Marion County commissioners hear initial budget requests

ORIGINALLY WRITTEN BRENDA CONYERS
In the regular Monday meeting of the Marion County Commission, several departments presented their proposed budgets for 2002.


Among those were Michele Abbott-Becker, communications director, who requested an increase in the communication budget for an additional dispatcher.


Becker explained the duties of a dispatcher, which include taking radio calls from sheriff deputies, emergency vehicles and fire trucks, and on weekends, holidays and after 5 p.m., radio calls for Peabody, Marion, Hillsboro and Florence police departments. They also take radio traffic from Fish and Game and Corps of Engineers. These calls are recorded, as well as the resolution of the calls.


Each police department has added officers to its force, and doubles up on weekends and special events.


Much of the radio traffic from law enforcement officers requires the dispatcher to check licenses, vehicle tags, warrants and other information, with different officers calling in for information at the same time.


Dispatchers also answer administrative phone calls, calls from the public reporting accidents and incidents and asking questions, as well as 911 calls.


With the availability of cell phones, what used to be taken as one call to report an accident, now brings in seven or eight calls.


Each call received must be carefully screened to make sure it is not a different accident, and to acquire any information that might be helpful to emergency services.


Becker said the total number of phone calls answered last year was 36,850. This year, up to July there has been 24,000 phone calls.


In addition to these duties, the clerical duties of dispatchers are also changing as more and more information becomes a part of a state-wide or national computer network.


Becker said just recently misdemeanor warrants are now put online, available to law enforcement all over the United States. This task must be done immediately, as is not something that can wait to be done “when there is time.”


It is possible for a dispatcher to be taking radio calls from a number of officers, and phone calls at the same time.


She also pointed out Communications was the only county department operating 24 hours a day, seven days a week.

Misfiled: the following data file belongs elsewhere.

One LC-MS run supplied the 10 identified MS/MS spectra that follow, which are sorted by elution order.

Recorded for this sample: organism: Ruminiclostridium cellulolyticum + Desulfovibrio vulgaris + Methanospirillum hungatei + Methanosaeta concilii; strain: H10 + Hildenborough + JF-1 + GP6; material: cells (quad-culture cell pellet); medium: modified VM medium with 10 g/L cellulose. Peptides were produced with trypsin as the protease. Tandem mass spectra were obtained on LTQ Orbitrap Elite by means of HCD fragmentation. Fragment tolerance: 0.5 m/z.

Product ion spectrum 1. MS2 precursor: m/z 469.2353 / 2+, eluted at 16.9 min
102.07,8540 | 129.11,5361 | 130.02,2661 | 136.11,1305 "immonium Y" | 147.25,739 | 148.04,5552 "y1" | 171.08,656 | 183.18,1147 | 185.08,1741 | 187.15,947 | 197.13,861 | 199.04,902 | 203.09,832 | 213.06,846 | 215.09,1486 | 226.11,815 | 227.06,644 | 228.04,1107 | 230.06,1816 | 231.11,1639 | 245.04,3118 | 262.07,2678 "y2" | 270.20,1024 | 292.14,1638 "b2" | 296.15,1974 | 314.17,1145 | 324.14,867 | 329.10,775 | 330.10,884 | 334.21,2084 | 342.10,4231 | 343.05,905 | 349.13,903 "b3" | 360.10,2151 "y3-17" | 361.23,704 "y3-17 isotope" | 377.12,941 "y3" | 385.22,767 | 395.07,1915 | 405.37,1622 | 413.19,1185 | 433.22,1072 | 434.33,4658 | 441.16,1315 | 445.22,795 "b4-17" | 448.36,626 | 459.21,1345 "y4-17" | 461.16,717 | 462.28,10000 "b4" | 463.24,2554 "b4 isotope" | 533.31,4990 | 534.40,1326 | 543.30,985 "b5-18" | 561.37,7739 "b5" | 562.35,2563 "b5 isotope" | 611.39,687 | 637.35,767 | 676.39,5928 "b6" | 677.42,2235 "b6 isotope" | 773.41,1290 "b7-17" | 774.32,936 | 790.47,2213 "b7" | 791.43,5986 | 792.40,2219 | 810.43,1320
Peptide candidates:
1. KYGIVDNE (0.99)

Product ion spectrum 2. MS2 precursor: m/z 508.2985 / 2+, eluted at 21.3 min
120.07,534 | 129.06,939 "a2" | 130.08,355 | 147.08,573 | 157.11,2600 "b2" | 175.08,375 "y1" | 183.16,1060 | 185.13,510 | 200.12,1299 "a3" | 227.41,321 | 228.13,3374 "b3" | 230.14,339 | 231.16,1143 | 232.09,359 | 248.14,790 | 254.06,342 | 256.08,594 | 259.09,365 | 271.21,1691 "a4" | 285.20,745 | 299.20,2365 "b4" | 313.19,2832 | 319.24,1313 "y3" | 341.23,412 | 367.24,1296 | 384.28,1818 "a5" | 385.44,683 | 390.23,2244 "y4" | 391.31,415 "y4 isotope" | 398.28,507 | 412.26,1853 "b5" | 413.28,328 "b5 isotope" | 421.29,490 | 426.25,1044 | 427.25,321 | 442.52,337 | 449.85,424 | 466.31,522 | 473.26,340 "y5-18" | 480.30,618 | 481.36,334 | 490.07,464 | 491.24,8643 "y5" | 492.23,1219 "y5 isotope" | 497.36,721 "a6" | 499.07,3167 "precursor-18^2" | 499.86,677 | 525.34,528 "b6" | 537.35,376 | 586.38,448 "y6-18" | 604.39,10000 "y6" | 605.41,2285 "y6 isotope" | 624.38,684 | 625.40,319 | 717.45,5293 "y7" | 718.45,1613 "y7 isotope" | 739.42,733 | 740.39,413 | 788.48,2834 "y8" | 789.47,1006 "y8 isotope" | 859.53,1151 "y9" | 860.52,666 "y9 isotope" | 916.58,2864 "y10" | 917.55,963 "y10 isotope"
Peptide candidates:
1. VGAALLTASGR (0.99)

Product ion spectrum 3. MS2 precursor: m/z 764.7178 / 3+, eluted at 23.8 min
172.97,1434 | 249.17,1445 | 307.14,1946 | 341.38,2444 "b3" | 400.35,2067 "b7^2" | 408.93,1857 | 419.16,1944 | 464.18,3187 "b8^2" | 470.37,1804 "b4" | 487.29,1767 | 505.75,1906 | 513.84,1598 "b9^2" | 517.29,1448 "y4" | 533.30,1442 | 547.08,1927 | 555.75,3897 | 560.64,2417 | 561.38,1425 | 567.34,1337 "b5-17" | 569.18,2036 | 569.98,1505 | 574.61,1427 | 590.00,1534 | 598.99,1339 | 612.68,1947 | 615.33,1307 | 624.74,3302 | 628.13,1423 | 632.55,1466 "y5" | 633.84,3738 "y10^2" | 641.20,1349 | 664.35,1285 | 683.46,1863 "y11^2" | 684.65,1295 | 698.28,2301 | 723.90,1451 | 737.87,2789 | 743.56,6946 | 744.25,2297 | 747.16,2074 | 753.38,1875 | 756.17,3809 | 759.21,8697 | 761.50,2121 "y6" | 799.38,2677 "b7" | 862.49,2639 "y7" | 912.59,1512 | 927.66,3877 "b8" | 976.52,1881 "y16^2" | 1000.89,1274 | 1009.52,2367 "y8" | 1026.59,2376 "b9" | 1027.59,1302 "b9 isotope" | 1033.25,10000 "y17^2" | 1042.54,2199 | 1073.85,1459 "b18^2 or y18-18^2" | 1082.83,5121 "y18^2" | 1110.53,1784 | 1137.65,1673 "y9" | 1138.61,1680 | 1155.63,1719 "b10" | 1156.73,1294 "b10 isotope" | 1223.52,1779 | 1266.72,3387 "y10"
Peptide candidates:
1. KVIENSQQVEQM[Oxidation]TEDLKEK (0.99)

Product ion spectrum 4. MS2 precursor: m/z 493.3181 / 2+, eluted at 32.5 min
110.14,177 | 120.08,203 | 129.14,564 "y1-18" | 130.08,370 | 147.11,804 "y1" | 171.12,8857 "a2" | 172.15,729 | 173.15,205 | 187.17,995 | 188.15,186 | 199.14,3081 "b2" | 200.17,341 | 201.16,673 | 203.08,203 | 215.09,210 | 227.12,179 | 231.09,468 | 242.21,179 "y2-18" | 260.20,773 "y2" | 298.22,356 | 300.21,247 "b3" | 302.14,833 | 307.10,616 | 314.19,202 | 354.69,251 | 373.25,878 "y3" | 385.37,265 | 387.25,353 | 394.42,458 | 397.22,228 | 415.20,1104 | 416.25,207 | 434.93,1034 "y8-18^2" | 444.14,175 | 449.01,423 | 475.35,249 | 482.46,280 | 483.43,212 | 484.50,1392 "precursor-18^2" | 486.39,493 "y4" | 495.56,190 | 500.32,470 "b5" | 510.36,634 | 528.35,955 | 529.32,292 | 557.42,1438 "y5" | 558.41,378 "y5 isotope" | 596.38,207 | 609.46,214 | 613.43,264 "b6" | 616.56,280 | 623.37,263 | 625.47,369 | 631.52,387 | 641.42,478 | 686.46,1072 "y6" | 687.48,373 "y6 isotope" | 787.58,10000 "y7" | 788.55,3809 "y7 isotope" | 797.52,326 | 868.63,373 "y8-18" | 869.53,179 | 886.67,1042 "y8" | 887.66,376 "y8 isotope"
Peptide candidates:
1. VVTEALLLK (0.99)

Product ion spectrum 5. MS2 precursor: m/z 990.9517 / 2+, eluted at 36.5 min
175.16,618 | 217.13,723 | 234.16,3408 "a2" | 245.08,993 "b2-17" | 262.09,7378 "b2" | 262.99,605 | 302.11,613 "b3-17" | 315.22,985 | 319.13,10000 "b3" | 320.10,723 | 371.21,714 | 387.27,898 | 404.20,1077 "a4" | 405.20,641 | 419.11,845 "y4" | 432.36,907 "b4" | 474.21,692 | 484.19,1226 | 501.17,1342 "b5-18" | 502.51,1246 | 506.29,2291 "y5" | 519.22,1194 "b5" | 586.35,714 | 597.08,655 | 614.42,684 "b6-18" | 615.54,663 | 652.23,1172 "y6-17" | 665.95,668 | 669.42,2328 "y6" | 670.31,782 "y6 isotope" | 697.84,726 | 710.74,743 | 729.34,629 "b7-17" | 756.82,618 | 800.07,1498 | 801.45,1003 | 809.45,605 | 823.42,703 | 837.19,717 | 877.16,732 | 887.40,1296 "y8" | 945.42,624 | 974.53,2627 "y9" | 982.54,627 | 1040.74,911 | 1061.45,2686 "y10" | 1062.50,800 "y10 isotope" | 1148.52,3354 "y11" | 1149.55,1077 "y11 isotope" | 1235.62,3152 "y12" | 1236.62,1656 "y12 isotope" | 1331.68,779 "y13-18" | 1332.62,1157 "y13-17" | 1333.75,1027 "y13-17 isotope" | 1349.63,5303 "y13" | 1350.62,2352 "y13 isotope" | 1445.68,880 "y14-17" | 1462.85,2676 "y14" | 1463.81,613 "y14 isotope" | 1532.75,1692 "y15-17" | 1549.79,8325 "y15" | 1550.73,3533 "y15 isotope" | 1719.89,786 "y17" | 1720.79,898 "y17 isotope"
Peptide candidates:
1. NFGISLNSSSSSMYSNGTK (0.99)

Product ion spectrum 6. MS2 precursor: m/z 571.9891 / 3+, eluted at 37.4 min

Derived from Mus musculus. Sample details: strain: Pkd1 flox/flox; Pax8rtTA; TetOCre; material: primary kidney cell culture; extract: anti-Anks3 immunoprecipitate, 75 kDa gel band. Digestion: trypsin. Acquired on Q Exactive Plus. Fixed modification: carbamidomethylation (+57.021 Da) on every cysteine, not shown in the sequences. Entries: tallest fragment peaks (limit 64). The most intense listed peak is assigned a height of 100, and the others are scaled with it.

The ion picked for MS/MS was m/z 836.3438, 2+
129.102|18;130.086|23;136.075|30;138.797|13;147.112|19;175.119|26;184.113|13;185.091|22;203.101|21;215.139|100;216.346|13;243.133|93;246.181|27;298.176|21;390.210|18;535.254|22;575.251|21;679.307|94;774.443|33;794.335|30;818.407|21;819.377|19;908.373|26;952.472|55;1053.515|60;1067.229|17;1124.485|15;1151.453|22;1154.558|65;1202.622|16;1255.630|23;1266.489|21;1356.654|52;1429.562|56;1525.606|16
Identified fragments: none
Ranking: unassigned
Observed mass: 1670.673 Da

“If someone in another department is sick, the chair can be pushed under the desk and that shift just remains empty.


“That can’t happen in Communications. We have to have someone there all the time.”


Becker said up to this point there was one dispatcher per shift, with Becker acting as a second dispatcher when needed during the day, and another supervisory dispatcher, who fills in for illnesses and vacations and does the training and is available as second on other occasions.


“I am very proud of the people we have,” Becker said. “They do a great job.”


But Becker said she feels it would be in the best interest of the department to add another dispatcher to cover odd hours as a second dispatch.


She said they would try to choose “high volume” hours, realizing crimes don’t happen at certain hours or on certain days.


Becker would also like to see a shift differential offered for second and third shifts.


Later in the meeting, Sheriff Lee Becker presented his proposed budget for the sheriff’s department.


He spoke of needed building repairs, the need of a new copier machine, and a digital camera for taking prisoner pictures and having them online available for officers throughout the country for identification.


The sheriff said the jail was averaging 7.8 prisoners per month right now, which is an increase over past years. With the increase in the number of prisoners, also comes in increase in the cost of meals.


Last year meals cost $44,226.00 at $5.25 per meal. This year, to date, the cost is $22,113.


“Prisoners should break rocks, not taxpayers,” Becker said.


He is looking into other meal options that might be cheaper to tax payers.


Becker is also concerned about this year’s budget in regard to the $10,000 per month cost of animal care for animals taken earlier in the year.


If the animals are kept by the county through the end of the fiscal year, it could put the budget over by $100,000.


Gerald Kelsey, superintendent for Road and Bridge, and Jim Herzet, supervisor, talked with commissioners about the use of signs limiting weight and/ or speed on paved roads.


“Our main objective is to protect our roads,” Commissioner Howard Collett said.


The discussion then turned to the need for ways of enforcing such signs.


It was decided the Road and Bridge officials would meet with Sheriff Becker to discuss enforcement options.


Mike Wederski of Community Corrections presented his proposed budget for the new year.


With a report of increasing number of juvenile and adult offenders, and decreasing funds, Collett asked how long until Wederski’s department would be asking for help from the county.


“Since you brought it up, it could be as soon as next year,” Wederski said.


He said Gov. Bill Graves recently told department heads to be prepared to submit three budget proposals for next year-the first having the same amount as this year, the second having 2 percent less, and the third, 4 percent less.


“Yes,” he reiterated, “it could be as soon as next year.”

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